Start Date: 1650 End Date: 9999

  • Use biographical information, the dates of art works, and other information to estimate dates.

      • Example
        [for the name "Labille, Ad$00ela$04ide"]
      • Display Date: maiden name, used until her first marriage in 1769
        Start Date: 1749 End Date: 1769
     

 

3.3.19

   

Display Name Flag (required-default)

     

3.3.19.1

   

Definition
Flag designating whether or not the name is to be used in natural order displays or in an alphabetical list.

     

3.3.19.2

   

Values
Controlled by a pick list: I - Index, N - No, NA - Not Applicable, Y - Yes

     

3.3.19.3

   

RULES

  • Not Applicable: The default value for this flag is Not Applicable. Change it if any of the following apply.

  • Yes: If the name is the display name, that is the natural order form of the preferred name, to be used in wall labels and other displays, use the Yes flag. There may be only one name marked Yes per record. See also Constructed Names: Display Name above.

  • Index: If the name is the inverted form that should appear in alphabetical lists and indexes, flag it as Index.

  • No: Do not use this flag unless instructed to do so by your supervisor.

      • Example

   

 

3.3.20

   

AACR Flag (LC heading)

     

3.3.20.1

   

Definition
Flag indicating if the name is the authorized heading in the Library of Congress Subject Headings.

     

3.3.20.2

   

Values
Controlled by a pick list: Y - Yes, NA - Not Applicable

     

3.3.20.3

   

Sources
Library of Congress Authorities. http://authorities.loc.gov/ (do a search in both the Name Authority Headings and the Subject Authority Headings).

     

3.3.20.4

   

Discussion
When the AACR2 flag is used, it means that the name is the authorized form found in an LC heading. The Name in ULAN is NOT the same thing as a heading in LC sources; the "heading" often contains information other than the name.

  • When you search the LC Subject Headings or Name Headings, you will typically retrieve many results. You must figure out which heading is appropriate. In the example below, the authorized heading for Michelangelo Buonarroti is listed as no. 14. Other names in that list are variant names ("references") for this artist or names for another person with a similar name. The life dates and other information will help you decide which is the name you need.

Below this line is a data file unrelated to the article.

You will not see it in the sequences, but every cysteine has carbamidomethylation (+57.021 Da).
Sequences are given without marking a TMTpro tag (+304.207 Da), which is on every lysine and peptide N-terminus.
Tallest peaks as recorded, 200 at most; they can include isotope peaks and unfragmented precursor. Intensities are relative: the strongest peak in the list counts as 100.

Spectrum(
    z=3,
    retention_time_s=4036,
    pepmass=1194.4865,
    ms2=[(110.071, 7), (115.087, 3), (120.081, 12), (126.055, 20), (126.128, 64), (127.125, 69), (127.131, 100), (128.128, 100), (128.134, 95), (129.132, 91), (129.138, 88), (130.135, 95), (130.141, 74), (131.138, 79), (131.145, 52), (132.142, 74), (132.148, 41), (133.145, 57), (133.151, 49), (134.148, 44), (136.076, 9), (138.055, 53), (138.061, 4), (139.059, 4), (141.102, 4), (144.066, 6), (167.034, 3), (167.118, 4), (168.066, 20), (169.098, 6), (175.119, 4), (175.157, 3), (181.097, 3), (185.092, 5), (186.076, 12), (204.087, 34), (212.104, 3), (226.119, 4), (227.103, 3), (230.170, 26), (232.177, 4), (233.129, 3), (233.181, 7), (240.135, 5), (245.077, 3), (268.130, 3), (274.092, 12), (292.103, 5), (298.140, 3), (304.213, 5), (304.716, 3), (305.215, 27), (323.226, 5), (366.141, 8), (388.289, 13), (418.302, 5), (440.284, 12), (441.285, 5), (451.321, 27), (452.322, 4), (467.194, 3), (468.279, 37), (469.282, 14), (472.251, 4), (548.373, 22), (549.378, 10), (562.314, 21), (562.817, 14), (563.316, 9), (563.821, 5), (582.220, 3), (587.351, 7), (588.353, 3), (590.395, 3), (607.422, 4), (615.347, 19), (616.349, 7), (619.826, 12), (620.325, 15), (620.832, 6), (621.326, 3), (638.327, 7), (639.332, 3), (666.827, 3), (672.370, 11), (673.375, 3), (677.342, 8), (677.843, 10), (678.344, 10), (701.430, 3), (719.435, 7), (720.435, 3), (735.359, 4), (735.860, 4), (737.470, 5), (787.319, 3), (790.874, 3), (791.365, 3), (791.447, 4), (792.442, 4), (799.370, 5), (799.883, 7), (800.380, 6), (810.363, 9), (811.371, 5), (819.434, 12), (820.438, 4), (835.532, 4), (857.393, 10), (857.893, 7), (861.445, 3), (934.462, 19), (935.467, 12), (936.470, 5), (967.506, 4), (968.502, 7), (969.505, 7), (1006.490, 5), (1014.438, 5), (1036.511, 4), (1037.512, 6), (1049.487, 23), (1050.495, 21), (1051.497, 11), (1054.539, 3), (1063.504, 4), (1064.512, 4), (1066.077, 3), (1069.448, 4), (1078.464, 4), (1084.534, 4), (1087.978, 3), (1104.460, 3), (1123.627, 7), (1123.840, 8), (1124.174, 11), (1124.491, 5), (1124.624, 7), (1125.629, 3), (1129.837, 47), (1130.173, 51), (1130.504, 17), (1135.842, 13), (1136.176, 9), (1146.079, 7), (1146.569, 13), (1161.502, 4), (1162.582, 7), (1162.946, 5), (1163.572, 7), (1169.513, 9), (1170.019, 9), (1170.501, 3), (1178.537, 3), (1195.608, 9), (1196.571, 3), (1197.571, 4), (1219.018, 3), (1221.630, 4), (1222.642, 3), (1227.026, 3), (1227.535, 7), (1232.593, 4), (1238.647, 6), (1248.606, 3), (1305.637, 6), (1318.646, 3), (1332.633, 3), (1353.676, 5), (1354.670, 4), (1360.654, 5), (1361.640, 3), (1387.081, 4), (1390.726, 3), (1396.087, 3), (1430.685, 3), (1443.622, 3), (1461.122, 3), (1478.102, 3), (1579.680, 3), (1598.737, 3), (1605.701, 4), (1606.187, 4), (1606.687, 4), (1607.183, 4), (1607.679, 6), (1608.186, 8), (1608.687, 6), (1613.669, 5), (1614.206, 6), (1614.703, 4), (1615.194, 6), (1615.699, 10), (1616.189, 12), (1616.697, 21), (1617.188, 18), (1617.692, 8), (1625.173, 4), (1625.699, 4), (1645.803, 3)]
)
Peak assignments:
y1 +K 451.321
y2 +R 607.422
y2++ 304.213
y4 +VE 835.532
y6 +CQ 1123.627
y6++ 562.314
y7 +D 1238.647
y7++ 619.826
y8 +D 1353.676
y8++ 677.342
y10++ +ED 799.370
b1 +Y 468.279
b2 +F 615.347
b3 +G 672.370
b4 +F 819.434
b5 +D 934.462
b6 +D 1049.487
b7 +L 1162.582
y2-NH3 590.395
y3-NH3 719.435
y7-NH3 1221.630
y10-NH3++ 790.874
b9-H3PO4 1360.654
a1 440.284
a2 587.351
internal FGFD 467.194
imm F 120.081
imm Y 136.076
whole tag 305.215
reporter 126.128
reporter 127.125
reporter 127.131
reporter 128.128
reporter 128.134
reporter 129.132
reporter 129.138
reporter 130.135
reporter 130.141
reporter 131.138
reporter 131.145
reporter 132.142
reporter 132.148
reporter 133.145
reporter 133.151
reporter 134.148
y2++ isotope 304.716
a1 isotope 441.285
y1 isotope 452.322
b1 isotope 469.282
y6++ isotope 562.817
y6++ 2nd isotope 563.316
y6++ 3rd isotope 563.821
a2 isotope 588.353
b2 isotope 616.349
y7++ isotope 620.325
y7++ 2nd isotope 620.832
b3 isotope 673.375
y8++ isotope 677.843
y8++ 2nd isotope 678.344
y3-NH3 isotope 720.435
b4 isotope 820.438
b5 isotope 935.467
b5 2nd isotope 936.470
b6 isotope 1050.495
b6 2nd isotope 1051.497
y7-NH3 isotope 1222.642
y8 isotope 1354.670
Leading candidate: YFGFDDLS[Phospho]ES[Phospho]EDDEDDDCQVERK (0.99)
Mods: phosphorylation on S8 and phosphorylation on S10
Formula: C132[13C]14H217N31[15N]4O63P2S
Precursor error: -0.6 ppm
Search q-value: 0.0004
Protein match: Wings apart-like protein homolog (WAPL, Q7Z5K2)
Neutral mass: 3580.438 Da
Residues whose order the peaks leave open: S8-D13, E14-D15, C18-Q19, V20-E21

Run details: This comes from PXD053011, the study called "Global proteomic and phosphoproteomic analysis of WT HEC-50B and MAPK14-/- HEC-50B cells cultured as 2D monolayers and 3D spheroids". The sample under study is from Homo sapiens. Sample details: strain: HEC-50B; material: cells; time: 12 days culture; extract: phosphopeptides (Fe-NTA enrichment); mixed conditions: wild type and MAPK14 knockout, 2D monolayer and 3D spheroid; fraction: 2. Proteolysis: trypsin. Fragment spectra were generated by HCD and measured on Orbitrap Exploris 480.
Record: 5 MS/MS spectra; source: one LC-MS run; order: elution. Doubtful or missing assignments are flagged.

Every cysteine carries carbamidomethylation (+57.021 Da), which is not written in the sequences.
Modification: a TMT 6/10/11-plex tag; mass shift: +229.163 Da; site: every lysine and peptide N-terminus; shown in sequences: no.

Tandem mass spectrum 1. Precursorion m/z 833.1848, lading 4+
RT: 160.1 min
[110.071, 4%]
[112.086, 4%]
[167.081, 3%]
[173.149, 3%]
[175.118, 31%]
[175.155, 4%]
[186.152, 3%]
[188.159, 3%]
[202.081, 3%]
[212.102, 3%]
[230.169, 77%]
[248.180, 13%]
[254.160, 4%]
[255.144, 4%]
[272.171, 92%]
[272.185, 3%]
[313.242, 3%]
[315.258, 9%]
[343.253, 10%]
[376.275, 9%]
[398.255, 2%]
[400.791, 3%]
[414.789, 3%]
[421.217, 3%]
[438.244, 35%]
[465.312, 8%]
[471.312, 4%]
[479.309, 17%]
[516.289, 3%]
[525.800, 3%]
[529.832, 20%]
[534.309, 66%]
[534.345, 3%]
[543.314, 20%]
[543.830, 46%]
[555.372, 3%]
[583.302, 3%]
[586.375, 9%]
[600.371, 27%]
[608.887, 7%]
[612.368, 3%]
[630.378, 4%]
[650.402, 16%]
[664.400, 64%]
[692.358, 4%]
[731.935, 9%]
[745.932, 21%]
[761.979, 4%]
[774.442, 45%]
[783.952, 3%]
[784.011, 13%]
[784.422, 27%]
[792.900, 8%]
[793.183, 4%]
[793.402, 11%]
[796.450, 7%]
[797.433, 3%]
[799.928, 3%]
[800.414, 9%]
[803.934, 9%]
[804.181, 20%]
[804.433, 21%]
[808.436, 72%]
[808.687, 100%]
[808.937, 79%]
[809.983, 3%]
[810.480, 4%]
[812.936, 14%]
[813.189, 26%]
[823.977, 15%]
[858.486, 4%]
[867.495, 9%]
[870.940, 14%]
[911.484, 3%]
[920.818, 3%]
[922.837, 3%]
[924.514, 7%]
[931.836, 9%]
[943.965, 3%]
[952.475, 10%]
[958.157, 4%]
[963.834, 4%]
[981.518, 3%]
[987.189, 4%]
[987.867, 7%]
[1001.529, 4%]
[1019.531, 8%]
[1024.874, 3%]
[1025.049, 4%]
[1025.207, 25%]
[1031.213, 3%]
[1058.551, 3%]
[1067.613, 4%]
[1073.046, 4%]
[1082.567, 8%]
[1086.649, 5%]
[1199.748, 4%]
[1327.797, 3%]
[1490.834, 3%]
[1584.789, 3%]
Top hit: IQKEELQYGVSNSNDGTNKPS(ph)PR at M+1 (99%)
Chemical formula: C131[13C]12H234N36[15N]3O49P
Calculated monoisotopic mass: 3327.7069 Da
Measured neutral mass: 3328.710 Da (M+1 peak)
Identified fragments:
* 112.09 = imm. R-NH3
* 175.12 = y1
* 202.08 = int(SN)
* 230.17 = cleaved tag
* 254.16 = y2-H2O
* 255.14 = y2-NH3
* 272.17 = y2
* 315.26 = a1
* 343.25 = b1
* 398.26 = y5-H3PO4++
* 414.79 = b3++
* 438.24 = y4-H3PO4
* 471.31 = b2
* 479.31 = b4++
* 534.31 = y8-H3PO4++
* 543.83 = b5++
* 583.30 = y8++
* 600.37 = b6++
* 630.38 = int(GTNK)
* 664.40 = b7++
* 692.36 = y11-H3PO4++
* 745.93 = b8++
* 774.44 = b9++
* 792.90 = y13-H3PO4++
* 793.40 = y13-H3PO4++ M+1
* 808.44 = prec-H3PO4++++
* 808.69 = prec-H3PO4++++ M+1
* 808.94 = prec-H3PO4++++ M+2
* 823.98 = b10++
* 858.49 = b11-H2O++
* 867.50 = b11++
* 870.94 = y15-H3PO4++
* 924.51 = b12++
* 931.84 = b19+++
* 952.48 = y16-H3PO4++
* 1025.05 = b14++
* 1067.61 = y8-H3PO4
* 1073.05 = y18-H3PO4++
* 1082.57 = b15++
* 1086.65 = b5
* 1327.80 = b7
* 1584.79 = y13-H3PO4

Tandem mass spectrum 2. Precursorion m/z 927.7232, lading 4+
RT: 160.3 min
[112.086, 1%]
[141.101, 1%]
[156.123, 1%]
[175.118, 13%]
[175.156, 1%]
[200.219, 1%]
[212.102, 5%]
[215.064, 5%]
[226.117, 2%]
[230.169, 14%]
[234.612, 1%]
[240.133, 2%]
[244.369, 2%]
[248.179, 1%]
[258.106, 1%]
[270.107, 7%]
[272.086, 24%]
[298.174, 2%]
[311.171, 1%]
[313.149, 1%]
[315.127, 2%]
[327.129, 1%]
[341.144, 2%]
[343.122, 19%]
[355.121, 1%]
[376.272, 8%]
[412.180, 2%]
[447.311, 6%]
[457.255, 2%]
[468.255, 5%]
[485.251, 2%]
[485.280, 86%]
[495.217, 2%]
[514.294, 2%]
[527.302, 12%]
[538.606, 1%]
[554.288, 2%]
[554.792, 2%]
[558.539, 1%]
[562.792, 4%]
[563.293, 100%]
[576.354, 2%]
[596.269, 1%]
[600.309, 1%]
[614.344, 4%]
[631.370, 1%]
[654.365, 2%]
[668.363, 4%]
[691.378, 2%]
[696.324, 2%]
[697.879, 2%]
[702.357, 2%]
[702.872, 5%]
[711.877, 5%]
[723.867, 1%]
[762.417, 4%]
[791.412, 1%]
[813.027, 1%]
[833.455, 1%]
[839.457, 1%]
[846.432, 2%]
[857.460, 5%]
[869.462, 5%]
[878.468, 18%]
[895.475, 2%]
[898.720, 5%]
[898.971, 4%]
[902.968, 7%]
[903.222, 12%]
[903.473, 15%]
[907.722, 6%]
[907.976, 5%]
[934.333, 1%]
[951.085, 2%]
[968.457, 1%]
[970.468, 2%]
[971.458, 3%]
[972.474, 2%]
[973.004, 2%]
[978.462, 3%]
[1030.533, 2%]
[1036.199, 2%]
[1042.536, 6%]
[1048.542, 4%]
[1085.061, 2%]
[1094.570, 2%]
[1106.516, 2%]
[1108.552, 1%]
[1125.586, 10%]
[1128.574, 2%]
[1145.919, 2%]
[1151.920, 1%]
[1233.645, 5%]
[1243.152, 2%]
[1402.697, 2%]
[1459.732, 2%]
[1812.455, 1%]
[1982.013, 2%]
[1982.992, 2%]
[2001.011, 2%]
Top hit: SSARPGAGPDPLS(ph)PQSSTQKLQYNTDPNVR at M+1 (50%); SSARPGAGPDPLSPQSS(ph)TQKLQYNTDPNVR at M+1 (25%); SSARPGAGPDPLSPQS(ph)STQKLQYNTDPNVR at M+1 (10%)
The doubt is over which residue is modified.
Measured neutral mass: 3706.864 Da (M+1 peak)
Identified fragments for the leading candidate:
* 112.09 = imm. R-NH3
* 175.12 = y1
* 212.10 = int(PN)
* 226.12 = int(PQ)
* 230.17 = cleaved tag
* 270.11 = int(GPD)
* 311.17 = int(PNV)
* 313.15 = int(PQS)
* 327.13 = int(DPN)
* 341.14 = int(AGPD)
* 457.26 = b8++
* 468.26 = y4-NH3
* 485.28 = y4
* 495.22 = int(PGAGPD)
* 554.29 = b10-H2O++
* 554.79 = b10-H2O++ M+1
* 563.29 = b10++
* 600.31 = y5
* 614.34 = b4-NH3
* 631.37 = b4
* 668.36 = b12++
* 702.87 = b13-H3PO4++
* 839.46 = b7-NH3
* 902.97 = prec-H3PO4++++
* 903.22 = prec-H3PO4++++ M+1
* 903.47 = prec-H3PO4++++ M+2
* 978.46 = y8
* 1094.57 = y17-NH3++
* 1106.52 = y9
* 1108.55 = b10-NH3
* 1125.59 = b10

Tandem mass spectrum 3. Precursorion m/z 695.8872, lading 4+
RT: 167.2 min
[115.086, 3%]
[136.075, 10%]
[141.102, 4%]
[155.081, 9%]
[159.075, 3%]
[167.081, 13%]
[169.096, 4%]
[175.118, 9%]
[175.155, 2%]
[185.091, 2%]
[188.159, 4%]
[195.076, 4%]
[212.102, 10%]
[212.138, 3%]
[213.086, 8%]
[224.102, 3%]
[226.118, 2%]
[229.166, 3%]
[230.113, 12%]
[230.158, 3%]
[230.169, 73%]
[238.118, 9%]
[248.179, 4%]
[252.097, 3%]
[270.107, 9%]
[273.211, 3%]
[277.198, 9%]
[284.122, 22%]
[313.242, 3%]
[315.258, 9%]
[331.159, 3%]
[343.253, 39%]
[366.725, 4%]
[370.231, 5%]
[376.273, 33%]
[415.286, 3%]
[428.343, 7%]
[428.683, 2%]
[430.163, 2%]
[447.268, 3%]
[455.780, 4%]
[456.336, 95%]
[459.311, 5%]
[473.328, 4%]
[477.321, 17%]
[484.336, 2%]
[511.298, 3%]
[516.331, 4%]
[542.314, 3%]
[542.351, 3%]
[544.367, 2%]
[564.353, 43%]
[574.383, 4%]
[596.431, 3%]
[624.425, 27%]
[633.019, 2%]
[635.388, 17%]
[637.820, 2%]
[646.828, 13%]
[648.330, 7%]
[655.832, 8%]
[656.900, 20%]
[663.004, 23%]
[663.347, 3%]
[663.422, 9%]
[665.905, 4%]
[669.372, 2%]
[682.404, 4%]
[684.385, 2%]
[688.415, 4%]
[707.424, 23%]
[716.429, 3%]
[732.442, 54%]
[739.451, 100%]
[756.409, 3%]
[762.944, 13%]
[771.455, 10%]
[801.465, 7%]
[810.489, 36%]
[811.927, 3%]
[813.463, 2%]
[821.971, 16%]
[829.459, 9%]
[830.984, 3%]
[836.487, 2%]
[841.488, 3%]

• Example
     

3.3.20.5

   

RULES

  • If you are creating a new ULAN record from scratch, it is required to look up the name in LC Authorities. However, if you are editing contributed records, searching the LC Authorities is not required (although it is recommended). When editing existing records, look the name up in LC Authorities as time and editorial priorities allow.

  • Not Applicable: The default value for this flag is Not Applicable. Change it if the name is the authorized LC heading.

  • Yes: Flag the name as the AACR2 form if the heading in which you found it is noted as an "authorized heading" on the LC Authorities Web site (note that the AACR2 flag is a misnomer; it really indicates the authorized heading, not simply a name formulated using AACR). There should be one and only one name with the AACR2 flag in each record.

  • The name from the LC Authorized Heading is generally - but not always - the preferred name in ULAN; the preferred name in ULAN is the most commonly used name in scholarly sources in American English.

      • Example
     
   
  • In the Page field, put the LC Control Number for the heading and the date of access (e.g., n 85061125; accessed 1 December 2004). Be sure that you are citing the heading for the person or corporate body itself, not a heading for some other topic that contains the name.

      • Example
     
   
  • If you find other variant names in the full LC Authority Record ("references," or in the 451 field), and those names are not already in ULAN, add them to ULAN, citing the source as Library of Congress Name Authority Headings or Library of Congress Subject Headings, but do not flag the variant LC name as the AACR2 form.
     

 

3.3.21

   

Other Flags

     

3.3.21.1

   

Definition
Flags designating an official name for the person or corporate body.

     

3.3.21.2

   

Values
Controlled by a pick list: O - Official Name, N/A - Not Applicable, P - Pseudonym, B - Birth name

     

3.3.21.3

   

Sources
The official name is generally an inverted full form of the name, including titles. For the official names of people, use standard, general encyclopedias. For the official names of corporate bodies, use the Web site or other official publication of the corporate body, if possible.

     

3.3.21.4

   

RULES

  • Not Applicable: The default value for this flag is Not Applicable. Change it if the name is the official name or pseudonym.

  • Official Name: Use to flag the official name for the person or corporate body, typically used for the long version of the name, including titles (e.g., Baron) for a person or the long version of a corporate body's name .

  • Pseudonym: Use to flag a nickname or pseudonym, such as Masaccio.

  • Birth Name: Use only when an artist has changed his or her name, to flag the name given at birth, a maiden name, or other name by which the artist was originally known (e.g., Mr. is a pseudonym for the artist Masakatu Iwamoto).

      • Example
     

 

3.3.22

   

Assigned To

     

3.3.22.1

   

Definition
Indication of the person assigned to research this name. (Currently not used.)

     

3.3.22.2

   

Values
Free text.

     

3.3.22.3

   

Sources
Editor logins.

     

3.3.22.4

   

RULES

  • Do not use this field unless otherwise instructed by your supervisor.

  • See also Assigned To flag for the entire subject record: Chapter 3-8.
     

 

   

[1]"Required-default" indicates that a default is automatically set, but should be changed by the editor as necessary. Some required-default values are system-generated and may not be edited.

     
   

[2]Dizionario enciclopedico Bolaffi dei pittori e degli incisori italiani dall'XI al XX secolo. Turin: Giulio Bolaffi, 1972-1976. Snodgrass, Jeanne O. American Indian Painters; a Biographical Directory. New York: Museum of the American Indian, Heye Foundation, 1968.

       

Last updated 26 January 2010
Document is subject to frequent revisions